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Whatifsports.com is a website that specializes in answering the great “What if?” questions in sports by simulating games between historical teams in professional basketball, football, baseball and hockey, or collegiate football and basketball. In this article, WhatIfSports utilizes its SimMatchup technology to rank the greatest March Madness champions ever.
Since the field expanded to 64 teams in 1985, the NCAA Men’s Basketball Tournament has been one of the most anticipated and exciting sporting events every year. With the Madness now complete for another 11 months, historical context can be a topic that can help college basketball fans make it back to next March. En route to victory, KU beat top overall seed North Carolina, fellow number one seed Memphis and Cinderella Davidson. But truly how good was Kansas? Were the Jayhawks better than their previous incarnation under Danny Manning in 1988? What about the UNLV team that, like Memphis, dominated a weaker conference and ran teams out of the gym? Or, which Duke, Kentucky, UConn, Florida or North Carolina champion is the school’s best?
To answer these questions and more we called on the Whatifsports.com computer that accurately predicted the Final Four, runner-up and champion in this season’s tournament. To come up with the a top ten list of March Madness Champions in as fair a manner as possible, we “played” all 24 teams that have won it all since the tournament expanded against all of the other championship teams 100 times each – that’s over 25,000 games. Teams were then ranked by winning percentage from those games.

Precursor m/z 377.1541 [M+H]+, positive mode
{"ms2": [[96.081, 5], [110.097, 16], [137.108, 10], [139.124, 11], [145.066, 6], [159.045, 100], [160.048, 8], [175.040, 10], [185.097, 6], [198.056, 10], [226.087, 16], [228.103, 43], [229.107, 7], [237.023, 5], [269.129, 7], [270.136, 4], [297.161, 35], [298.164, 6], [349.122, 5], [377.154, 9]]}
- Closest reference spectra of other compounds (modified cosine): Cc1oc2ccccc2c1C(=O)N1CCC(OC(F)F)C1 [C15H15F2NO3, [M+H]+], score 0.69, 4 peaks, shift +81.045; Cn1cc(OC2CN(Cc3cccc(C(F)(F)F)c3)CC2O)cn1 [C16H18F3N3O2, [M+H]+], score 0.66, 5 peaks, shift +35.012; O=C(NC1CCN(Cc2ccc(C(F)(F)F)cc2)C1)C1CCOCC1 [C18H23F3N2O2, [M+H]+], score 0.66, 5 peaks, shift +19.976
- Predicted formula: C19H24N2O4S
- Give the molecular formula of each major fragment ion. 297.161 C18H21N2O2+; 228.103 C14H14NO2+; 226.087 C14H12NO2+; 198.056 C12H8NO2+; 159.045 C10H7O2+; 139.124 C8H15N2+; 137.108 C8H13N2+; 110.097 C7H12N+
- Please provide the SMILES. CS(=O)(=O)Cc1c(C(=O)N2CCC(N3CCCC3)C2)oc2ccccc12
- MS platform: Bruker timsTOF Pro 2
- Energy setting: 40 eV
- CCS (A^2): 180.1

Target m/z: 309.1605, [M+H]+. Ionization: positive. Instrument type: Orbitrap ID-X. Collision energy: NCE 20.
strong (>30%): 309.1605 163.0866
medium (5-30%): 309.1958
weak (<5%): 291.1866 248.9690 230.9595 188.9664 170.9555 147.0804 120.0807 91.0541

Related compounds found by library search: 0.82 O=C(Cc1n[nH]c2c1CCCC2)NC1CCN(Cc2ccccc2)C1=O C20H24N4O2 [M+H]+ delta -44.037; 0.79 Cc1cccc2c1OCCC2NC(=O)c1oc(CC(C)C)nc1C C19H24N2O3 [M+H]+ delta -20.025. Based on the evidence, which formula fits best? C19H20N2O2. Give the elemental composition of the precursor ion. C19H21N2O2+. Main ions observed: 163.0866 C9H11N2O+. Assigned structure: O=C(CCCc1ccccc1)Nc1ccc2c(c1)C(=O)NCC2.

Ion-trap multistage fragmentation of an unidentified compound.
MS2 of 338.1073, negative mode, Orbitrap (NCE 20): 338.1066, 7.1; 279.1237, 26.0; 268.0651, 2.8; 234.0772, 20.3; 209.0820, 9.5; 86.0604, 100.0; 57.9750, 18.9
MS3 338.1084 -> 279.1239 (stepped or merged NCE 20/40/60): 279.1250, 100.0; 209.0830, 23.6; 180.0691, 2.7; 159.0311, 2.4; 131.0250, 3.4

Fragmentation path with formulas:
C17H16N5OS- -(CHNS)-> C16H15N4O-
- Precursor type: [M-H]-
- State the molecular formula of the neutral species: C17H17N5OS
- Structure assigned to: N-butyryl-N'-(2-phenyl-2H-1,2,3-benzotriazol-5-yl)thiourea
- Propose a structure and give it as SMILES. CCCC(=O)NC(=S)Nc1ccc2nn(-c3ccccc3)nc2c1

Before we get into the top ten, let’s look at a few of the teams that do not make the cut. To advance through six consecutive games against mostly successful opponents every team is going to need a bit of luck. The 1988 Kansas squad aptly nicknamed “Danny and the Miracles” needed a few miracles to win the championship 20 years ago. In this analysis, that Jayhawks’ team finishes in last, winning just 10% of its games. Florida, which won the two previous national championships to this season, is the only school among the six schools with multiple championships not to place a team in the top ten. However, the 2005-06 and 2006-07 Gators finish 13 th and 11 th respectively. Just missing the cut, UCLA’s lone entry, the 1994-95 team with the O’Bannon brothers and North Carolina’s 1992-93 team with Eric Montross finish 14 th and 12 th respectively. Teams from the 1980s do not seem to do as well, but that is purely a fluke because several big underdogs like Villanova, Oklahoma, Indiana and Louisville won the tournament that decade.
#10 2001-02 Maryland Terrapins (53.9% - winning percentage from simulations)
A good mix of heady players like Steve Blake and Lonny Baxter, defensive stoppers like Byron Mouton, freakish athletes like Chris Wilcox and an all-around talent like Juan Dixon, head coach Gary Williams put together his most complete team of his Hall of Fame career. Williams did not have to sweat too much over this team either, as it won all of its tournament games but one – an eight point win over UConn - by double-digits.